What happened to Lazarus? Life on Mars creator spills beans on cancelled show

SHOWBIZ Life On Mars
John Simm and Philip Glenister in Life On Mars, which aired from 2006 to 2007 and inspired a sequel Ashes to Ashes, and the creators have revealed to Yahoo their plans for a final part: Lazarus. (BBC)

Cast your mind to the night of 21 May 2010, to the final episode of BBC One’s Ashes to Ashes.

Detective Chief Inspector Gene Hunt (Philip Glenister), a character we’ve come to know and begrudgingly love over two series of Life on Mars and three of Ashes to Ashes, has been revealed as a form of guardian angel to dead coppers, a tobacco-stained spirit guiding them to inner peace. It looked like the final full stop on a story that had begun four and a half years earlier when DCI Sam Tyler (John Simm) found himself flung back in time, to 1973, to a police force very different to the one he’d known in 2006 Manchester.

The ‘Gene-iverse’, it seemed, was as dead as Gene Hunt himself. But then, in April 2020, came a cryptic tweet from the show’s co-creator (along with Ashley Pharoah), Matthew Graham. “We would never make another Mars unless we really had something to say and could push the envelope all over again,” he teased. “Finally, we have something.”

Lazarus (Watford and Essex)
Show co-creator Matthew Graham first revealed they had an idea for a final chapter in 2020, named Lazarus after David Bowie's song. (Watford and Essex)

That ‘something’, it turned out, was Lazarus, a mooted ‘trilogy closer’ on the story of Gene Hunt and Sam Tyler. Simm and Glenister were, we were assured, on side, and scripts were being worked on. The only question was where would we see it? The BBC? Netflix? Prime Video? The answer, sadly, was none of them, as in June ‘23, Graham announced the project was officially dead. “After many months of planning,” the statement read, “we will now not be making Lazarus. I can't go into details but the hurdles were financial, not creative.”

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“I’ve got to admit, there was a little bit of relief, as the whole thing had been so stressful,” Graham tells Yahoo about the realisation that Lazarus was no more. “I was constantly texting with John who’d be asking, ‘Is it really gonna happen? What’s going on?’ And I’d be like, ‘Bear with me, we’re really trying.’ So to be able to know it was done and dusted, that it wasn't going to happen, was to some degree a relief.”

So let’s go back in time, to 2010, and what appeared to be Gene Hunt’s last hurrah. Did Graham and Pharoah have any thoughts then of a third act for ‘the Guv’nor’?

Life on Mars (BBC)
Lazarus is described as a ‘trilogy closer’ on the story of Gene Hunt and Sam Tyler, with Philip Glenister and John Simm planning to return. (BBC)

“Post-Ashes, we really felt we’ve done it, we’ve gone out and most people felt we hadn’t fucked up the ending,” Graham laughs. “And so it was, okay, move on.” There was, he does reveal, tentative talk of a movie and even a West End musical, but admits that “it just felt like we were doing it because some people were asking us to.”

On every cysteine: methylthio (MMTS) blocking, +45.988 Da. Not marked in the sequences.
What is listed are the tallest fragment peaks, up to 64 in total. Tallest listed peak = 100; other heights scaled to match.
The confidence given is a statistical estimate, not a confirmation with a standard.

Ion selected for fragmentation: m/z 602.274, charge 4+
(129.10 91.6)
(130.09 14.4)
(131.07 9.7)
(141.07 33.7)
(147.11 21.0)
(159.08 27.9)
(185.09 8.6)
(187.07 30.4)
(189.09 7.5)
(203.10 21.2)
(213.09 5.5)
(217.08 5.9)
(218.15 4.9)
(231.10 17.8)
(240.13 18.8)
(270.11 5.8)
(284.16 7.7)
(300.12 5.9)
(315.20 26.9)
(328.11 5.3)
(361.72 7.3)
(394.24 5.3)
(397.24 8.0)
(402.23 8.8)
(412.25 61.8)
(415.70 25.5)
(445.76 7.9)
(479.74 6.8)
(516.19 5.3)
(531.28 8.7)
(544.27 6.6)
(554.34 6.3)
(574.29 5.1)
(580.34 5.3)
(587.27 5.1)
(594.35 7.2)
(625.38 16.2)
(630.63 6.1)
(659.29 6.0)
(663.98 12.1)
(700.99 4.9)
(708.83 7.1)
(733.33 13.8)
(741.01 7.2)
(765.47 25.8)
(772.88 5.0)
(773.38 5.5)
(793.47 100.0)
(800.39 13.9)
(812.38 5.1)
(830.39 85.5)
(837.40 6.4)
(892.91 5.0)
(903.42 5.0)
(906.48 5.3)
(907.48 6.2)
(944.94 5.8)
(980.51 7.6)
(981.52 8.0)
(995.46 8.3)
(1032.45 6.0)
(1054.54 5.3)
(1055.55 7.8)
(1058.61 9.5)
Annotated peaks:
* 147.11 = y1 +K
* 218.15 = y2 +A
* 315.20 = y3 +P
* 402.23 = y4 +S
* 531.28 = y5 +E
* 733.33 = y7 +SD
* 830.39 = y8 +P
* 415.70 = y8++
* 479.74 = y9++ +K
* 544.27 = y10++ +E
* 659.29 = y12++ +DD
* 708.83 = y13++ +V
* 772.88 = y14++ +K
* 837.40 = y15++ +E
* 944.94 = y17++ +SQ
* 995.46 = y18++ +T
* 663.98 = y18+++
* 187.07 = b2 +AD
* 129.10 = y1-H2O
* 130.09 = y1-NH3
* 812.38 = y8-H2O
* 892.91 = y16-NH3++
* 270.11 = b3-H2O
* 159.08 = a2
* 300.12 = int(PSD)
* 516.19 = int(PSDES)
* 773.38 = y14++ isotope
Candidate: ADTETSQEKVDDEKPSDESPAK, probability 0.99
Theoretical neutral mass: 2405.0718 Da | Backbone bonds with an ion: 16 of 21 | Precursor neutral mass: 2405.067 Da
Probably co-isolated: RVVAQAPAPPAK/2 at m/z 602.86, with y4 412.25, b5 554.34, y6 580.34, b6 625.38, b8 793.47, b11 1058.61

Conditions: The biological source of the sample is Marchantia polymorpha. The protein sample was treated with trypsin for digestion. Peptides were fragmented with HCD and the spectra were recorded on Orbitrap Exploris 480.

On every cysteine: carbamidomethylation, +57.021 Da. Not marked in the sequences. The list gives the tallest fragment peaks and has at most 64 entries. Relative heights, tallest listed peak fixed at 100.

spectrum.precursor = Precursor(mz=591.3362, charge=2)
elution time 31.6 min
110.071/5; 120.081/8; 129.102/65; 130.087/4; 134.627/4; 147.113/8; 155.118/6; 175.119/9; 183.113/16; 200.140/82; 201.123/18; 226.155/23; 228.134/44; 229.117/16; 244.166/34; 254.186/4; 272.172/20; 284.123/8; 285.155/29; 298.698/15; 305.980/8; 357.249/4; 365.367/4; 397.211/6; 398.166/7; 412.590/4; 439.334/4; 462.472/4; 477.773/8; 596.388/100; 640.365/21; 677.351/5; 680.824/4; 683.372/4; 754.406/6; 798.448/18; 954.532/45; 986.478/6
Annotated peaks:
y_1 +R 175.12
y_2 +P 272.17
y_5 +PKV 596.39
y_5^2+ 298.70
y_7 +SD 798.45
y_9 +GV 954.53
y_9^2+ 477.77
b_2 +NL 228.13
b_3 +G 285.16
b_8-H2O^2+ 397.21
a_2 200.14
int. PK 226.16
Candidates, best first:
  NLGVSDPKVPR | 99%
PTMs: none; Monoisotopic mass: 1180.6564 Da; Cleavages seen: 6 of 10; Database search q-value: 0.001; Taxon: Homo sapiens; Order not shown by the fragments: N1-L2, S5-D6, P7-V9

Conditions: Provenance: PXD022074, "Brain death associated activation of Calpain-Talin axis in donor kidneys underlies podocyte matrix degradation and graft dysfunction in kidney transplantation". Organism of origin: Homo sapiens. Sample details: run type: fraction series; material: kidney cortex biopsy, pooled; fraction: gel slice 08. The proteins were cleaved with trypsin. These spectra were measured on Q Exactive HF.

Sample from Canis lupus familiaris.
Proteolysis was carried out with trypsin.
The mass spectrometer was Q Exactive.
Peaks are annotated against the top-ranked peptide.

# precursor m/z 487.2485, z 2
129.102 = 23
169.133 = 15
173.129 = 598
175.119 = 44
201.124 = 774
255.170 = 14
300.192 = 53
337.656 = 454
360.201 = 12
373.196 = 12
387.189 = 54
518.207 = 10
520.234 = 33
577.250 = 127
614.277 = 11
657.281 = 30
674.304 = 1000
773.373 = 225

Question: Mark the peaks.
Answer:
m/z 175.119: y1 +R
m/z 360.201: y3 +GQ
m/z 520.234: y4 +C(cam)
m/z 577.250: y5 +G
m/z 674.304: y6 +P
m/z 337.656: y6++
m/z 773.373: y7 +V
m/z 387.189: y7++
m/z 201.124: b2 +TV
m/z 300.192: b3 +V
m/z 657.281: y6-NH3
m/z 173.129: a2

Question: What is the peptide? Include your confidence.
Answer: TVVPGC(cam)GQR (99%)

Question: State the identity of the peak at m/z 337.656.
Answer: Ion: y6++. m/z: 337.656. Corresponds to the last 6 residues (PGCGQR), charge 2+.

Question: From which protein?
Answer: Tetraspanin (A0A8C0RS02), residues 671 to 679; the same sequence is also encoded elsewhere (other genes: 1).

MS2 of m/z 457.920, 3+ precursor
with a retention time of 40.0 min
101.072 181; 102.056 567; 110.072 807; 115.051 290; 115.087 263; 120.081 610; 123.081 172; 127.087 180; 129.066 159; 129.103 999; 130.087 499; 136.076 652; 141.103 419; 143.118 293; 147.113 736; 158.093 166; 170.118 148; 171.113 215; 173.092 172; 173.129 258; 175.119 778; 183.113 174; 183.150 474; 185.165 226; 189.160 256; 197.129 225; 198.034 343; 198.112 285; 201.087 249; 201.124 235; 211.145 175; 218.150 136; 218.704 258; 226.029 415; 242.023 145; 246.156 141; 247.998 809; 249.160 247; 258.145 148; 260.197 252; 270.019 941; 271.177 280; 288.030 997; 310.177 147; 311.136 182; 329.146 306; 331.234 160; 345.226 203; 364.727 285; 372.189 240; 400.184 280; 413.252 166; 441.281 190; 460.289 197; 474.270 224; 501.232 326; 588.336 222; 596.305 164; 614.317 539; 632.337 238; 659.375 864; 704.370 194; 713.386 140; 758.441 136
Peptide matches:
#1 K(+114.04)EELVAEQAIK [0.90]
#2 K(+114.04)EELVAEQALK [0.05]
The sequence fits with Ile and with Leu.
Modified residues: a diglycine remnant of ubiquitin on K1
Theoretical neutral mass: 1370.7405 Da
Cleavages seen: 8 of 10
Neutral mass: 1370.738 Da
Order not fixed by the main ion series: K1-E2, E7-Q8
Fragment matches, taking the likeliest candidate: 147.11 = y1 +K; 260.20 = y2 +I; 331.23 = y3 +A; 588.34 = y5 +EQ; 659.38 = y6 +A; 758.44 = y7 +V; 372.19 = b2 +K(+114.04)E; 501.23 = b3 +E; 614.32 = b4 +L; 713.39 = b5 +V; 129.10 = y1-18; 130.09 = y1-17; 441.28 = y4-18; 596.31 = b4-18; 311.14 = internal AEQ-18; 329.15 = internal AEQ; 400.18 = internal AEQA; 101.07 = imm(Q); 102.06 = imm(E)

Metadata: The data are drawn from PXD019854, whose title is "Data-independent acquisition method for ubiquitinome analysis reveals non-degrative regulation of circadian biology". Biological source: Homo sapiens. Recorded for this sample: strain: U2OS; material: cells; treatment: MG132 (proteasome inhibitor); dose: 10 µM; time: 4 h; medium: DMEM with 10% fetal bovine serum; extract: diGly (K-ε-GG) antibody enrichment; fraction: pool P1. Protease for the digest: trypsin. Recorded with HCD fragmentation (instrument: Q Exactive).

So he and Pharoah agreed that, until one of them came up with ‘a really cool take’ for a third series, they were going to leave the Gene Hunt universe alone, with Graham going on to develop The Spanish Princess for Starz, and Pharaoh writing the supernatural drama The Living and the Dead for BBC One.

Then, in lockdown, Graham and Pharaoh found themselves involved in a run of Life on Mars tweetathons. The response, he says, was incredible, even from kids barely born when the series was originally transmitted. Around the same time, there was an avalanche of news stories about the police which painted them as institutionally racist, while individual officers were being locked up for a variety of crimes. Those headlines, it seems, set both writers’ minds racing.

“We thought, where do the Gene Hunts fit into all of this? Is there some kind of retribution that needs to be dealt with? That's where it started.”

Lazarus (Watford and Essex)
Lazarus opens in a post-Covid 2022, with Sam Tyler working for Greater Manchester Police’s Internal Affairs division, where he meets Gene Hunt at a care home. (Watford and Essex)

Together, they made up a pitch doc, and a pilot script, which opens in a post-Covid 2022, with Sam Tyler working for Greater Manchester Police’s Internal Affairs division. Then, after the murder of a corrupt police officer, the trail leads him to an old people’s home, where he comes into contact with a chain-smoking, curry-noshing, irascible 80-year-old by the name of… Gene Hunt.

Except there’s no recognition between Sam and Gene (“What’s this...? – ‘He/Him’”? Hunt says as Sam shows him his ID. “My pronouns,” says Tyler. “You’re handing me a card that tells me you’re a bloke?!” he exclaims). Despite their differences, and despite Gene having been pensioned off years before, both team up to investigate the murder, only for a car to mow them both down, after which they both wake up in… 1977.